Rush Limbaugh, arguably the nation’s most prominent conservative voice, defended Jindal on his radio show Wednesday while acknowledging that “stylistically,” Obama had outshined Jindal.
“The people on our side are making a real mistake if they go after Bobby Jindal,” Limbaugh said. “We cannot shun politicians who speak for our beliefs just because we don’t like the way he says it.”
Simpering RINO David Brooks. Yes, friends and neighbors, that’s how they balanced out raving moonbat Juan Williams. Good grief, is it any wonder the people think the media is hopelessly biased? Calling David Brooks a conservative is like calling a frozen TV dinner haute cuisine, or calling Rascal Flatts a country band. Of course it’s only fair to point out that they did mention the remarks of Rush Limbaugh, whose opinion I would wager is much closer to that of most conservatives; but still that was an appallingly imbalanced story. As far as tax cuts “getting us” to where we are now, I think it’s a bit disingenuous to argue that without also mentioning that those tax cuts were accompanied by vastly increased government spending — spending, one might add, that was very likely supported by the likes of David Brooks and his ilk. Not that I expected anything more from the AP OR the ivory-tower academics, but that in itself is a sad commentary on where we are as a society. I am reminded once again of the words of Bill Whittle:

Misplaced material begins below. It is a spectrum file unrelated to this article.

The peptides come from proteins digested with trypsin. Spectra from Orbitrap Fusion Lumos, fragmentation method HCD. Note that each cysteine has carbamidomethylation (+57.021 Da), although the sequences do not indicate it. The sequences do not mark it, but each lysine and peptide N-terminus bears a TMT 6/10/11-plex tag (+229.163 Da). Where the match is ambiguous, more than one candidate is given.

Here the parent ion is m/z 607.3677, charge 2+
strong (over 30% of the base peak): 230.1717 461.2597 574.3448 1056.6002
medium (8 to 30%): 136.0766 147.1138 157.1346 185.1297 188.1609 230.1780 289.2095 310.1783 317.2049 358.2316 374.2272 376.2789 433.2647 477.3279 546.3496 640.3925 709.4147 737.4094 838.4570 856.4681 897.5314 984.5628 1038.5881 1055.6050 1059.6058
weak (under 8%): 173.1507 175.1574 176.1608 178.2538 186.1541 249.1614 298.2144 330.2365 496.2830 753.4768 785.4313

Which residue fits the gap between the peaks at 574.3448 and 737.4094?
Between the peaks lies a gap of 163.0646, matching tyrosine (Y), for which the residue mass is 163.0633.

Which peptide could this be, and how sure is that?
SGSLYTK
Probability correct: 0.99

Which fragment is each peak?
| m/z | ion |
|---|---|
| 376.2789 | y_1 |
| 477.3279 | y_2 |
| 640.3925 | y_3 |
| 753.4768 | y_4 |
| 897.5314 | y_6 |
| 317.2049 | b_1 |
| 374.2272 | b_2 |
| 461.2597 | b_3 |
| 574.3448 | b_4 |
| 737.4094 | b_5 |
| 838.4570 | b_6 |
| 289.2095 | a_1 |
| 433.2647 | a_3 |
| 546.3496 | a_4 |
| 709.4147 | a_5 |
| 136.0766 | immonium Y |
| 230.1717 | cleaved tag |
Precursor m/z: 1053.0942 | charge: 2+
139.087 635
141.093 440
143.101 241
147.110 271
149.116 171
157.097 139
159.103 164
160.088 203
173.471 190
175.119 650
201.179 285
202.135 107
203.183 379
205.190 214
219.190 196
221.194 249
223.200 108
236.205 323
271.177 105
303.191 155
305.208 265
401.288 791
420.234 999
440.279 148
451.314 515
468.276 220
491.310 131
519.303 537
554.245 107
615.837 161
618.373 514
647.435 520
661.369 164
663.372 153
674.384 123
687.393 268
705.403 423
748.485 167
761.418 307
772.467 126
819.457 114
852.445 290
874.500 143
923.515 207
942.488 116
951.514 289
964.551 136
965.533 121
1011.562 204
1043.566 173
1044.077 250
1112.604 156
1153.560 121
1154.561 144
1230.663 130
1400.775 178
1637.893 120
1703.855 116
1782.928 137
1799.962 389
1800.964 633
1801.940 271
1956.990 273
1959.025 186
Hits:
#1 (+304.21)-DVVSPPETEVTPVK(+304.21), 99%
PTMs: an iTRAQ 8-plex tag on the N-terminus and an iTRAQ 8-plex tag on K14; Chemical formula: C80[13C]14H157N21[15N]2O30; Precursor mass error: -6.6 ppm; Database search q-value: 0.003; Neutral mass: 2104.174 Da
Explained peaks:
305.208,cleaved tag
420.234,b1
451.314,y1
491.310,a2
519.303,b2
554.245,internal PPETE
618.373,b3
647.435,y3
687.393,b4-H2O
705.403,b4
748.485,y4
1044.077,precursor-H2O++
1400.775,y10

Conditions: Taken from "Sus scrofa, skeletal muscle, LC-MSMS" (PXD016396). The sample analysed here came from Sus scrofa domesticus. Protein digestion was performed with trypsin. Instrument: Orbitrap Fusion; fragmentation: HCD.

The inability of external reality to become perfect is a profound disappointment for people who live in their own fantasy worlds where everything is perfect. Such people expect the external world, the world beyond the boundaries of our Sanctuary, to behave like a celebrity awards show dinner or a faculty lounge. Of course, only very, very small areas of the world behave like a celebrity award show dinner or a faculty lounge. But when enough people experience nothing else, and when those pampered, bored, hollow and guilty elites control the way information is reported, run the schools and universities in which reality-free theories are taught, and hold the keys to the manufacture of a society’s myths and stories and culture — well, then the disconnect between the Civilization and reality becomes so acute that the wing stalls and what was once a soaring airplane becomes a few tons of metal plummeting earthward.
How much longer do we have until that wing stalls? Will the passengers wake up and realize what’s going on before we get to that point? I realize things are much different now, as the old news sources don’t have the oligopoly they once did, but still it’s frightening to think how many people take those old sources at the same face value they always have.
Ready to kick some ass and take some names! Regular posting resumes, well, now. 😉